Wednesday, May 18, 2011

Land and Organic Farms. Woo.

Authors: Molly, Katelyn, and Katie
Week 14

On Friday, April 22nd, a group of us visited an organic farm called GreenSpot in Okahandja to celebrate Earth Day! We were welcomed by Manjo Smith, the woman who owns the farm, along with her family and were given a tour of the land. Not only was this a fitting tribute to respecting our Earth, but it was also an educational opportunity to learn about an alternative to large scale Namibian farming. It was a great contrast to the government owned Etunda Irrigation, which we had seen earlier in the semester.

As we sat at a table sipping glasses of water on her back porch, she told us how many challenges came up against her and her family as they labored to build this farm. She researched extensively before starting this farm, but the biggest problem was that all of the best books and resources were aimed for either small, individual organic farms or for farms in the United States or Europe, neither of which apply to her. As a result, she had to do a lot of learning on her own and adapt western practices for the sandy, dry Namibia soil and climate. This is because organic farming has yet to form a strong foundation in southern Africa and especially in Namibia.

(Photo: Several CGE students learning how every part of the farm is interconnected and used)

According to Mrs. Smith, the key to growing the organic industry is consumer demand. It was interesting to hear about Mrs. Smith’s opinions as to why organics have yet to take hold here as well as think about some of our own. Obviously consumer demand is lacking, but why? One reason is because traditional farming is so ingrained in the culture as habit. People do what they know brings success and food, so it is hard to convince them to do otherwise when their livelihood is at stake. Plus, organic farming requires a decent amount of time invested in education of methods, and local farmers don’t necessarily have the time or money to spend away from their farm. It could also be, as we have been discovering during our time here, many people are just concerned about eating to be full and not necessarily about eating to be healthy. In Smith’s perspective, the vast majority of the Namibian population is not aware of how their food is grown or what is good or bad for them. They are more focused on what is cheap and filling for their family. Maybe better education on what these large scale farmers are doing in order to grow large amounts of food fast and what is healthy for their bodies would help bring about more people to be open to the idea of organic farming.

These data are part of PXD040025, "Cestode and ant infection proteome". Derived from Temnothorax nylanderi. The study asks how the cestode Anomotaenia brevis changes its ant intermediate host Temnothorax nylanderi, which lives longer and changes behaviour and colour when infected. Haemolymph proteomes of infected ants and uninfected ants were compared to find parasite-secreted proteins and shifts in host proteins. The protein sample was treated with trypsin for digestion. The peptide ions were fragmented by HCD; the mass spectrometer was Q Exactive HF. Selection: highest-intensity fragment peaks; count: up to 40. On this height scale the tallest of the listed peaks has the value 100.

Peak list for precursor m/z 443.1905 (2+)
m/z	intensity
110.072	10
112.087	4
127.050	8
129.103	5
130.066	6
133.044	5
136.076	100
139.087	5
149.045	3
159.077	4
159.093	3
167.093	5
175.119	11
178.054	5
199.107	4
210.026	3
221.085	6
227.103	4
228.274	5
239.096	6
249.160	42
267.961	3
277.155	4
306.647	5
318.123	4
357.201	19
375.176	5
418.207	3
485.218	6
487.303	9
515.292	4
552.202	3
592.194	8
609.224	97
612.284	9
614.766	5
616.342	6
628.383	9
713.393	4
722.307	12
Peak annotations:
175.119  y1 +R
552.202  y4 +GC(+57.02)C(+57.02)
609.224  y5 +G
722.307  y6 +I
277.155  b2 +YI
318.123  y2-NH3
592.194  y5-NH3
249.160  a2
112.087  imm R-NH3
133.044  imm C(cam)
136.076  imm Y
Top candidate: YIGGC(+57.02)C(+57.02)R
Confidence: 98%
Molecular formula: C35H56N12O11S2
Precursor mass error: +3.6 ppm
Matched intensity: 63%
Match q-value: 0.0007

People need to know how organic and regular farming compare and then be given the ability to decide for themselves what they think is best. We have learned over the semester how many people just come in and tell people here what to do without really explaining what they are trying to accomplish or even finding out if that is what the people want to do. Yes, we can educate the people but now the question arises, in a country where the majority of the population is at or below the poverty line, do people have the means to start an organic garden or even buy the crops? Smith stated that most of her customers are white, German-descendent Namibians. Is this because they have been educated about the risks of using pesticides and anything else related to large scale farming or is it just that they can afford the better quality, but more expensive organic crops? While we wish that the food here was able to go into the hands of the majority of Namibians, we were relieved that the products produced from GreenSpot were at least sold inside of Namibia. Most of the produce, even from the Etunda Irrigation project, is actually sold to South Africa where the vast majority of grocery stores are based, and then sold back to the people of Namibia.

Another question that arose both at the farm and throughout our other studies here is what can we do if people are educated but simply do not care to change their ways? Organic farming has trouble translating into the rest of Namibian society, and Mrs. Smith said that even though her Namibian workers know how to farm organically, they do not take it back to their communities. What she mentioned that was even more interesting was that often time old customs and practices, which may not be as practical anymore, stick around families as long as the father, the traditional head of the household, is alive. This means that if a family might want to change some of the practices around their farm but the father does not, they must wait until the father has passed away to do so. How possible is it to get people to change their ways without forcing them to? What amount of education about the issues will change minds? This question has really been on our minds this last week especially in terms of development. Unfortunately it is not one that we have been able to articulate a firm answer to. So while our formal education here has come to an end, we are left with more questions to continue our learning.

Manjo Smith took us on a tour of her organic farm, Greenspot.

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